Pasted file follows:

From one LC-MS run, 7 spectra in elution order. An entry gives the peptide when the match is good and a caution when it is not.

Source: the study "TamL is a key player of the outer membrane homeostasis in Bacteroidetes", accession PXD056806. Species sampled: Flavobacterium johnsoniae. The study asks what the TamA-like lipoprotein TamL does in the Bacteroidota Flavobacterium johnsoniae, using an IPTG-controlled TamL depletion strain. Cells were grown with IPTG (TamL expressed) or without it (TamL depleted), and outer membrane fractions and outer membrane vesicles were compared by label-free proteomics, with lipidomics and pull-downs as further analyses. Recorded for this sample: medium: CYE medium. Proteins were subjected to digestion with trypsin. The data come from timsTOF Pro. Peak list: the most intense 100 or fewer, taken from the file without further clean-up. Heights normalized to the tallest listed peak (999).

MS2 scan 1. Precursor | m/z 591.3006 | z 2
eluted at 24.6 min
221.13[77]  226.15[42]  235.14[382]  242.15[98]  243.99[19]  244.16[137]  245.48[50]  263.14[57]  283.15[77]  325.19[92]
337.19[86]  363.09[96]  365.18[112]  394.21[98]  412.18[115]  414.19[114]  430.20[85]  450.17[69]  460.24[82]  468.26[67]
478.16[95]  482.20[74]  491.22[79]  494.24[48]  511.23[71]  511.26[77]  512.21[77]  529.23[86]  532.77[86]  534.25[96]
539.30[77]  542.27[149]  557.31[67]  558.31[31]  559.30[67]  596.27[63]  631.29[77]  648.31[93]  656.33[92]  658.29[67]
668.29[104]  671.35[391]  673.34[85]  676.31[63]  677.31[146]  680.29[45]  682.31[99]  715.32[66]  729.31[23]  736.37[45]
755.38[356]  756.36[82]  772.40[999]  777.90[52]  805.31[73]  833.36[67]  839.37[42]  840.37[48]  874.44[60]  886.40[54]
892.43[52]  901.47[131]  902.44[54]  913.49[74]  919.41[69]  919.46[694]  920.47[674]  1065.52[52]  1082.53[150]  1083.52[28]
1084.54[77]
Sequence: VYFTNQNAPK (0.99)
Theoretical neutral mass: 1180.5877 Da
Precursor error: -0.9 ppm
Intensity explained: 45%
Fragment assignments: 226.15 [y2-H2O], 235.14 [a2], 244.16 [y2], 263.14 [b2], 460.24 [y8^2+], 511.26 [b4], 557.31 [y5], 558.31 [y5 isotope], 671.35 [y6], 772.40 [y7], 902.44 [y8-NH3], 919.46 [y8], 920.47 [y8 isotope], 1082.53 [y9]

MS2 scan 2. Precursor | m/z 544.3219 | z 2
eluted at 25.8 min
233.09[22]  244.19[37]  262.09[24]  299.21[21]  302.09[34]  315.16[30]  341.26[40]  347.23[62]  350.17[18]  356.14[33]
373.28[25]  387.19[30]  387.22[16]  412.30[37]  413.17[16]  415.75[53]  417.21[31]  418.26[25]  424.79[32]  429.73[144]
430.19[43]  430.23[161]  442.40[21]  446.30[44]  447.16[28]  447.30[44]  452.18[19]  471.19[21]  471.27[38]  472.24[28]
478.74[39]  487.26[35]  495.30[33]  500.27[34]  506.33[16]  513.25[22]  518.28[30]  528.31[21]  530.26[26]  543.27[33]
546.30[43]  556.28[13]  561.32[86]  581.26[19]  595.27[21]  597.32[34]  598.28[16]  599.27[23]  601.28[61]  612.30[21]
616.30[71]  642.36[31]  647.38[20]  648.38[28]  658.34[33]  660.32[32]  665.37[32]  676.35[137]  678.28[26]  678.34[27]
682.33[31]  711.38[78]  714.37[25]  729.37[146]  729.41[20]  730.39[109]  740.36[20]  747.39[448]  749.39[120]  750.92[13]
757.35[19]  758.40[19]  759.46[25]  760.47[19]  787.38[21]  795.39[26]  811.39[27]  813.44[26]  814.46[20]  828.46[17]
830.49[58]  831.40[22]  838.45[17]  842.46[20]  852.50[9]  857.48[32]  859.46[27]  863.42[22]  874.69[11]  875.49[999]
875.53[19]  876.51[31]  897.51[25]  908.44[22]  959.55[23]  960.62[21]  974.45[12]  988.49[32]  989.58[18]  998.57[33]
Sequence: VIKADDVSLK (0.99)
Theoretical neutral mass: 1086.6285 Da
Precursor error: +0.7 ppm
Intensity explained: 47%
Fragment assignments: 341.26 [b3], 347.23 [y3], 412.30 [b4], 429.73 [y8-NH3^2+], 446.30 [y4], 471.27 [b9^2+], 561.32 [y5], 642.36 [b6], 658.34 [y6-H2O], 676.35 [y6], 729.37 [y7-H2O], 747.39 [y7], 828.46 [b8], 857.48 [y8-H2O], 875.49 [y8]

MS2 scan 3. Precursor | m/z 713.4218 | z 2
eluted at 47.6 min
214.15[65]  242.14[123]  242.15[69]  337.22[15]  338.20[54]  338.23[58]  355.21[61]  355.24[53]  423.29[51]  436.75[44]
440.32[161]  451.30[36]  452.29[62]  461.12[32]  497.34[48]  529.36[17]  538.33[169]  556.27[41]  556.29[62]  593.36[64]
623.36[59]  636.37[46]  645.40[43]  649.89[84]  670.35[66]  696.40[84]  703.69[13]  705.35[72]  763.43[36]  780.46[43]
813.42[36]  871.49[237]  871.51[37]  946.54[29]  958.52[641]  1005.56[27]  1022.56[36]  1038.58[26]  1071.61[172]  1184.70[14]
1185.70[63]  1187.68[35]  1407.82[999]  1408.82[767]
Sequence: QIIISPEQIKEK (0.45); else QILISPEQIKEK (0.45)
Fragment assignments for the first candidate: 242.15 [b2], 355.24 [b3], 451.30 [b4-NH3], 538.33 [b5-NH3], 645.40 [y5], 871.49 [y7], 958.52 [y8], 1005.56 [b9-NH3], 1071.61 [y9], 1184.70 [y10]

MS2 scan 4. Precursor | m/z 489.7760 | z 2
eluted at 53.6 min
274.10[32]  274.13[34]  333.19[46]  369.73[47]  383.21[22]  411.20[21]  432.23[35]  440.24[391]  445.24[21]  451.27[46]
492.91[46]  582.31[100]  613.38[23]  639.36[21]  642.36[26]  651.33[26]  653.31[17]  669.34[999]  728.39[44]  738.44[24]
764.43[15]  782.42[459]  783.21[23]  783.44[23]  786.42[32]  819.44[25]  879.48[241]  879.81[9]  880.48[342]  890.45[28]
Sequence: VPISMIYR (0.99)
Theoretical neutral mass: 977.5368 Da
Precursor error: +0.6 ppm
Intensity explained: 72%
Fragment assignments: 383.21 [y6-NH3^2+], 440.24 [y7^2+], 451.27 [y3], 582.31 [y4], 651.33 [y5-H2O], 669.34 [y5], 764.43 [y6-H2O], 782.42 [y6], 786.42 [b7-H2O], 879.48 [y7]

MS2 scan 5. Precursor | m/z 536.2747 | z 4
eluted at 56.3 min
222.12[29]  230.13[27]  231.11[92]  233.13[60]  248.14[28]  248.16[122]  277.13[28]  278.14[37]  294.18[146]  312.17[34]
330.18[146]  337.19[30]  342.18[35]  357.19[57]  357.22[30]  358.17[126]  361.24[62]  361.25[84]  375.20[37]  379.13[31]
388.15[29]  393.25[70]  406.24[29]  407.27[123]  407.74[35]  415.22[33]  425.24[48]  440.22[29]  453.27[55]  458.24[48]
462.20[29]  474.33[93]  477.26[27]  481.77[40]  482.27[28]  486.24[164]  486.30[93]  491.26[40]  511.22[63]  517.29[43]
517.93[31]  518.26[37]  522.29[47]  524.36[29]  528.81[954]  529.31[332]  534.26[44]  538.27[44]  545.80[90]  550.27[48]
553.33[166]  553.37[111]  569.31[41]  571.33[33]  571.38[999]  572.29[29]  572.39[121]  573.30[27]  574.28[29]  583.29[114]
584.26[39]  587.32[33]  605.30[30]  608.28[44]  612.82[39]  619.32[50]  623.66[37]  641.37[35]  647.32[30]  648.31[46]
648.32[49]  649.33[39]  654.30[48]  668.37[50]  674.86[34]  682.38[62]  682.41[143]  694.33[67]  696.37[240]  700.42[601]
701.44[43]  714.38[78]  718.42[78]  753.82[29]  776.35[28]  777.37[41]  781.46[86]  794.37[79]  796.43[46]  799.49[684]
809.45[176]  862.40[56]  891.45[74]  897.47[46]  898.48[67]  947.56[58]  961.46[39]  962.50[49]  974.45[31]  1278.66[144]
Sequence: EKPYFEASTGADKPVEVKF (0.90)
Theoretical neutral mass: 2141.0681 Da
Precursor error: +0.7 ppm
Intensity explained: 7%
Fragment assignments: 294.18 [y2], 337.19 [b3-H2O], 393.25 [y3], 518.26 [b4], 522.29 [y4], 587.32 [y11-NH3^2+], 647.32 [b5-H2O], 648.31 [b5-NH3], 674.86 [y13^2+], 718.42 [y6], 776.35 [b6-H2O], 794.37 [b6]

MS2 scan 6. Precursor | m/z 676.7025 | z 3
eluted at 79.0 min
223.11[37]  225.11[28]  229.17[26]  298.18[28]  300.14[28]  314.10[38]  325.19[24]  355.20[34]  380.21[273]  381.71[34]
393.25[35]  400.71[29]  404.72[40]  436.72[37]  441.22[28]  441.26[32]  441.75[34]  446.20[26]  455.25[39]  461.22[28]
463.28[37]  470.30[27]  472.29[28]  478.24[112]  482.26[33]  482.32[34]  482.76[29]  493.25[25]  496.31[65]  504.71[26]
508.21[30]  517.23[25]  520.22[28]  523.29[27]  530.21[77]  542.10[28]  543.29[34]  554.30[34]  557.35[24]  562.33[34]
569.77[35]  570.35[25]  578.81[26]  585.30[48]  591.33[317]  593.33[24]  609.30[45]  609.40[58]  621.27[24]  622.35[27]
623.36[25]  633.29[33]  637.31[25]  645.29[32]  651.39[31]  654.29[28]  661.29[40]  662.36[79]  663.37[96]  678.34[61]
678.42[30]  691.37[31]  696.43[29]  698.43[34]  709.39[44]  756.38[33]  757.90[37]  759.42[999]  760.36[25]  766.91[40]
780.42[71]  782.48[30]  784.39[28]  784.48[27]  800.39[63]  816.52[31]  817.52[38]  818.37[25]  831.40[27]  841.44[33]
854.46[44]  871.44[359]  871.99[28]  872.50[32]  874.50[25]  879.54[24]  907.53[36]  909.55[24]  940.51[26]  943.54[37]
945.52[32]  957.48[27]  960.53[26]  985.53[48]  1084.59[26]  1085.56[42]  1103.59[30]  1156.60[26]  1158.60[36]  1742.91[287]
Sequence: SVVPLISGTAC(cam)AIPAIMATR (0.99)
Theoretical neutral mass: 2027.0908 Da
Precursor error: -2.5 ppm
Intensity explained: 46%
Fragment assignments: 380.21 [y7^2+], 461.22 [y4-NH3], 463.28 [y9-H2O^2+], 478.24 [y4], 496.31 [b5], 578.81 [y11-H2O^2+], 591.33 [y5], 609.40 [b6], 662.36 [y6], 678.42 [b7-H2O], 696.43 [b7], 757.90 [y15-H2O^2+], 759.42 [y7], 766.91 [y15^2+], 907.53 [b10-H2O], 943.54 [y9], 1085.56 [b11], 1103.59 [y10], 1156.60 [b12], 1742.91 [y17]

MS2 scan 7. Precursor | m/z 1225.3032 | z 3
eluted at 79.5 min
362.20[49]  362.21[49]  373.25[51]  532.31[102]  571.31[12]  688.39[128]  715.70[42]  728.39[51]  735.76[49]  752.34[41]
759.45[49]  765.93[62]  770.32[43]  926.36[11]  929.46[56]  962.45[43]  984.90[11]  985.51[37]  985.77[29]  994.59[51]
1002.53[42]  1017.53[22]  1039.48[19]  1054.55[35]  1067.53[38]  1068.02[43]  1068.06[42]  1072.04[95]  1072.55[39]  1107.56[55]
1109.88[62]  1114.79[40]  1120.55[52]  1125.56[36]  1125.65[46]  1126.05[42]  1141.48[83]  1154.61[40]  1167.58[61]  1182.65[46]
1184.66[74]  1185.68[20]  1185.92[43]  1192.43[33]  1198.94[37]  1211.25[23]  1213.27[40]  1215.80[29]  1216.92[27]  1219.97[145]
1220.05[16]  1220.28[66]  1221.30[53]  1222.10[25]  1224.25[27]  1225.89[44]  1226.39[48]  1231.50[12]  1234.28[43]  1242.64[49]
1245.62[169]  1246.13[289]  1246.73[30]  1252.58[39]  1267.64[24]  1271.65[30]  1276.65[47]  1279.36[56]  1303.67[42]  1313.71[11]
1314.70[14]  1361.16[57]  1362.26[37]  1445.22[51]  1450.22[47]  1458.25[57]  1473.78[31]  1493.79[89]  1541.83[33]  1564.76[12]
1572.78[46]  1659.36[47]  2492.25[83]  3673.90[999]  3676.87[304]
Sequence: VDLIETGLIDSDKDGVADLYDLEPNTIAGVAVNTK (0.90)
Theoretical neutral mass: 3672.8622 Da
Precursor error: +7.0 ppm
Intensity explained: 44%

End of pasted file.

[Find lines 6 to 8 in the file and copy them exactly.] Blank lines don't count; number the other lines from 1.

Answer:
337.19[86]  363.09[96]  365.18[112]  394.21[98]  412.18[115]  414.19[114]  430.20[85]  450.17[69]  460.24[82]  468.26[67]
478.16[95]  482.20[74]  491.22[79]  494.24[48]  511.23[71]  511.26[77]  512.21[77]  529.23[86]  532.77[86]  534.25[96]
539.30[77]  542.27[149]  557.31[67]  558.31[31]  559.30[67]  596.27[63]  631.29[77]  648.31[93]  656.33[92]  658.29[67]